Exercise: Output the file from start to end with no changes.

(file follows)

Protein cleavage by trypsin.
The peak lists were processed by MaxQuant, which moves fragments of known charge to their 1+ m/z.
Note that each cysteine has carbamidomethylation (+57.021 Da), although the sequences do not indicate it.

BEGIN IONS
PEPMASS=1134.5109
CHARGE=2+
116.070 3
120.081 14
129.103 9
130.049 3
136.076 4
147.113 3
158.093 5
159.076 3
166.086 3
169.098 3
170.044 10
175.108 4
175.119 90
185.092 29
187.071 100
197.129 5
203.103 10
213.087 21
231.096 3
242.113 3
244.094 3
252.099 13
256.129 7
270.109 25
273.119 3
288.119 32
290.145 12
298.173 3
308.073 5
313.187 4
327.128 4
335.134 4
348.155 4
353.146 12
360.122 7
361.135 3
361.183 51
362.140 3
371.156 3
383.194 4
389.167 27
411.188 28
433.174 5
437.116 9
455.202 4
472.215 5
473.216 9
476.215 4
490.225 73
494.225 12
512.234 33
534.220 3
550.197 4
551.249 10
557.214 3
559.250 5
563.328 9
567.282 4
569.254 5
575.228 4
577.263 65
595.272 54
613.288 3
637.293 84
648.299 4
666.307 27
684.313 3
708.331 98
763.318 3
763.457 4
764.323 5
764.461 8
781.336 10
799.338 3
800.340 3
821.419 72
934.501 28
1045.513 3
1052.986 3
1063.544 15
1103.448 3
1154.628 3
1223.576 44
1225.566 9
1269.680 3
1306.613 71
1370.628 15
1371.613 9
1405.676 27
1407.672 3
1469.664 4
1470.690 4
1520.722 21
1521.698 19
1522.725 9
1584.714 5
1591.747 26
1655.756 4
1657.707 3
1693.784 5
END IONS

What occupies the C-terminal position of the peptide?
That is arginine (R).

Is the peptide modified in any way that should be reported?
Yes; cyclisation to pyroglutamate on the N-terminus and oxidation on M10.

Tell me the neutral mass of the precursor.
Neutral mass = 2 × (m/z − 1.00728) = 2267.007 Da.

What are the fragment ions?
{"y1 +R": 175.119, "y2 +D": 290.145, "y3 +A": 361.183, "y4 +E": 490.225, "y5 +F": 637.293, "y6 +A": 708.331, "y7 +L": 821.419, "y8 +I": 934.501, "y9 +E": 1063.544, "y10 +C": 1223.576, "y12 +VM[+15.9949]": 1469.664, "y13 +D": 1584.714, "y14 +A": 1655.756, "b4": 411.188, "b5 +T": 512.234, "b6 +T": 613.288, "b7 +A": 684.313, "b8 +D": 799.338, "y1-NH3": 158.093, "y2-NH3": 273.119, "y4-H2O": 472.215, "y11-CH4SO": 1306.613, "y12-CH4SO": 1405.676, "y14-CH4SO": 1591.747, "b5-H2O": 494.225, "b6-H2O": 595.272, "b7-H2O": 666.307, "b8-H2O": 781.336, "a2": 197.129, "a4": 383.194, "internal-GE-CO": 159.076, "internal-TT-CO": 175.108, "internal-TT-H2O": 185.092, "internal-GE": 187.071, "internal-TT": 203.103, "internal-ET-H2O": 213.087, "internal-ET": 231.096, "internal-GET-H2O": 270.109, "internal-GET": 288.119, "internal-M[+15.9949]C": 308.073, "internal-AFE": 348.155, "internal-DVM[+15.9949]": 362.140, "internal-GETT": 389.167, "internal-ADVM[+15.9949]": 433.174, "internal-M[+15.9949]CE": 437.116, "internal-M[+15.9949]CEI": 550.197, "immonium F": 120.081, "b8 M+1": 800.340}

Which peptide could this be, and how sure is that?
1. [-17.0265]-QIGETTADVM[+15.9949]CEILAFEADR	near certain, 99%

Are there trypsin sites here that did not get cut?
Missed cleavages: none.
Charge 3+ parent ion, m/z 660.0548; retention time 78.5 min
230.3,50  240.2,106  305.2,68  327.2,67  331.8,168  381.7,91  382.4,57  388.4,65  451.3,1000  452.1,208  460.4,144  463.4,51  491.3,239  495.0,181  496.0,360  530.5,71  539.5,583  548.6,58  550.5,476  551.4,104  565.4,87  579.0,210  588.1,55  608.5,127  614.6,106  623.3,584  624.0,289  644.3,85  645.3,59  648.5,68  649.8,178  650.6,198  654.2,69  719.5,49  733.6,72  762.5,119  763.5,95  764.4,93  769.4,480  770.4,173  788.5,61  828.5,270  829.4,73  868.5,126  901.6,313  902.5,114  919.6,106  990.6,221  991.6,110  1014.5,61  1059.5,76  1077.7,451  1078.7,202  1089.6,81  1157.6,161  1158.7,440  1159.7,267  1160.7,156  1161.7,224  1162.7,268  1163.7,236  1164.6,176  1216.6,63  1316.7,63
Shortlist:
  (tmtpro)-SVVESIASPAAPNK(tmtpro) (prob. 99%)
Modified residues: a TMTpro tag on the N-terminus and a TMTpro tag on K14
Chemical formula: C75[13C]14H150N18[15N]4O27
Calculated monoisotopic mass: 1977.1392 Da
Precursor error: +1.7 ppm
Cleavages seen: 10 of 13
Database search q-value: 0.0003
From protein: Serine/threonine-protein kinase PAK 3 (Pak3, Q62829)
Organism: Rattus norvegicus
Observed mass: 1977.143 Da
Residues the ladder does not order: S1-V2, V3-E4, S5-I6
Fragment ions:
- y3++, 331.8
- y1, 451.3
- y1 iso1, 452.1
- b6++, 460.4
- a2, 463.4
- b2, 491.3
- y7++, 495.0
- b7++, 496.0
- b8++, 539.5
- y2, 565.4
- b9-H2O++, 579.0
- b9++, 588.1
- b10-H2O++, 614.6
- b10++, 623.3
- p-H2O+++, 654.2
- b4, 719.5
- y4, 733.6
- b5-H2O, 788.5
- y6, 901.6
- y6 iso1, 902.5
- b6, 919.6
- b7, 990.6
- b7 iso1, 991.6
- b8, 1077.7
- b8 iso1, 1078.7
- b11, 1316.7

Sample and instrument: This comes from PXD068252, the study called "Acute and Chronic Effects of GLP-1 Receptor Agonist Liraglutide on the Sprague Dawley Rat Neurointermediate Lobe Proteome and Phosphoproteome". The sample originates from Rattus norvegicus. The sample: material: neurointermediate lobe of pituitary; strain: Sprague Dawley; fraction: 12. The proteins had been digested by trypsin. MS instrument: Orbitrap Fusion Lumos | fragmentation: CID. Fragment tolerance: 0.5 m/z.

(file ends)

Protein cleavage by trypsin.
The peak lists were processed by MaxQuant, which moves fragments of known charge to their 1+ m/z.
Note that each cysteine has carbamidomethylation (+57.021 Da), although the sequences do not indicate it.

BEGIN IONS
PEPMASS=1134.5109
CHARGE=2+
116.070 3
120.081 14
129.103 9
130.049 3
136.076 4
147.113 3
158.093 5
159.076 3
166.086 3
169.098 3
170.044 10
175.108 4
175.119 90
185.092 29
187.071 100
197.129 5
203.103 10
213.087 21
231.096 3
242.113 3
244.094 3
252.099 13
256.129 7
270.109 25
273.119 3
288.119 32
290.145 12
298.173 3
308.073 5
313.187 4
327.128 4
335.134 4
348.155 4
353.146 12
360.122 7
361.135 3
361.183 51
362.140 3
371.156 3
383.194 4
389.167 27
411.188 28
433.174 5
437.116 9
455.202 4
472.215 5
473.216 9
476.215 4
490.225 73
494.225 12
512.234 33
534.220 3
550.197 4
551.249 10
557.214 3
559.250 5
563.328 9
567.282 4
569.254 5
575.228 4
577.263 65
595.272 54
613.288 3
637.293 84
648.299 4
666.307 27
684.313 3
708.331 98
763.318 3
763.457 4
764.323 5
764.461 8
781.336 10
799.338 3
800.340 3
821.419 72
934.501 28
1045.513 3
1052.986 3
1063.544 15
1103.448 3
1154.628 3
1223.576 44
1225.566 9
1269.680 3
1306.613 71
1370.628 15
1371.613 9
1405.676 27
1407.672 3
1469.664 4
1470.690 4
1520.722 21
1521.698 19
1522.725 9
1584.714 5
1591.747 26
1655.756 4
1657.707 3
1693.784 5
END IONS

What occupies the C-terminal position of the peptide?
That is arginine (R).

Is the peptide modified in any way that should be reported?
Yes; cyclisation to pyroglutamate on the N-terminus and oxidation on M10.

Tell me the neutral mass of the precursor.
Neutral mass = 2 × (m/z − 1.00728) = 2267.007 Da.

What are the fragment ions?
{"y1 +R": 175.119, "y2 +D": 290.145, "y3 +A": 361.183, "y4 +E": 490.225, "y5 +F": 637.293, "y6 +A": 708.331, "y7 +L": 821.419, "y8 +I": 934.501, "y9 +E": 1063.544, "y10 +C": 1223.576, "y12 +VM[+15.9949]": 1469.664, "y13 +D": 1584.714, "y14 +A": 1655.756, "b4": 411.188, "b5 +T": 512.234, "b6 +T": 613.288, "b7 +A": 684.313, "b8 +D": 799.338, "y1-NH3": 158.093, "y2-NH3": 273.119, "y4-H2O": 472.215, "y11-CH4SO": 1306.613, "y12-CH4SO": 1405.676, "y14-CH4SO": 1591.747, "b5-H2O": 494.225, "b6-H2O": 595.272, "b7-H2O": 666.307, "b8-H2O": 781.336, "a2": 197.129, "a4": 383.194, "internal-GE-CO": 159.076, "internal-TT-CO": 175.108, "internal-TT-H2O": 185.092, "internal-GE": 187.071, "internal-TT": 203.103, "internal-ET-H2O": 213.087, "internal-ET": 231.096, "internal-GET-H2O": 270.109, "internal-GET": 288.119, "internal-M[+15.9949]C": 308.073, "internal-AFE": 348.155, "internal-DVM[+15.9949]": 362.140, "internal-GETT": 389.167, "internal-ADVM[+15.9949]": 433.174, "internal-M[+15.9949]CE": 437.116, "internal-M[+15.9949]CEI": 550.197, "immonium F": 120.081, "b8 M+1": 800.340}

Which peptide could this be, and how sure is that?
1. [-17.0265]-QIGETTADVM[+15.9949]CEILAFEADR	near certain, 99%

Are there trypsin sites here that did not get cut?
Missed cleavages: none.
Charge 3+ parent ion, m/z 660.0548; retention time 78.5 min
230.3,50  240.2,106  305.2,68  327.2,67  331.8,168  381.7,91  382.4,57  388.4,65  451.3,1000  452.1,208  460.4,144  463.4,51  491.3,239  495.0,181  496.0,360  530.5,71  539.5,583  548.6,58  550.5,476  551.4,104  565.4,87  579.0,210  588.1,55  608.5,127  614.6,106  623.3,584  624.0,289  644.3,85  645.3,59  648.5,68  649.8,178  650.6,198  654.2,69  719.5,49  733.6,72  762.5,119  763.5,95  764.4,93  769.4,480  770.4,173  788.5,61  828.5,270  829.4,73  868.5,126  901.6,313  902.5,114  919.6,106  990.6,221  991.6,110  1014.5,61  1059.5,76  1077.7,451  1078.7,202  1089.6,81  1157.6,161  1158.7,440  1159.7,267  1160.7,156  1161.7,224  1162.7,268  1163.7,236  1164.6,176  1216.6,63  1316.7,63
Shortlist:
  (tmtpro)-SVVESIASPAAPNK(tmtpro) (prob. 99%)
Modified residues: a TMTpro tag on the N-terminus and a TMTpro tag on K14
Chemical formula: C75[13C]14H150N18[15N]4O27
Calculated monoisotopic mass: 1977.1392 Da
Precursor error: +1.7 ppm
Cleavages seen: 10 of 13
Database search q-value: 0.0003
From protein: Serine/threonine-protein kinase PAK 3 (Pak3, Q62829)
Organism: Rattus norvegicus
Observed mass: 1977.143 Da
Residues the ladder does not order: S1-V2, V3-E4, S5-I6
Fragment ions:
- y3++, 331.8
- y1, 451.3
- y1 iso1, 452.1
- b6++, 460.4
- a2, 463.4
- b2, 491.3
- y7++, 495.0
- b7++, 496.0
- b8++, 539.5
- y2, 565.4
- b9-H2O++, 579.0
- b9++, 588.1
- b10-H2O++, 614.6
- b10++, 623.3
- p-H2O+++, 654.2
- b4, 719.5
- y4, 733.6
- b5-H2O, 788.5
- y6, 901.6
- y6 iso1, 902.5
- b6, 919.6
- b7, 990.6
- b7 iso1, 991.6
- b8, 1077.7
- b8 iso1, 1078.7
- b11, 1316.7

Sample and instrument: This comes from PXD068252, the study called "Acute and Chronic Effects of GLP-1 Receptor Agonist Liraglutide on the Sprague Dawley Rat Neurointermediate Lobe Proteome and Phosphoproteome". The sample originates from Rattus norvegicus. The sample: material: neurointermediate lobe of pituitary; strain: Sprague Dawley; fraction: 12. The proteins had been digested by trypsin. MS instrument: Orbitrap Fusion Lumos | fragmentation: CID. Fragment tolerance: 0.5 m/z.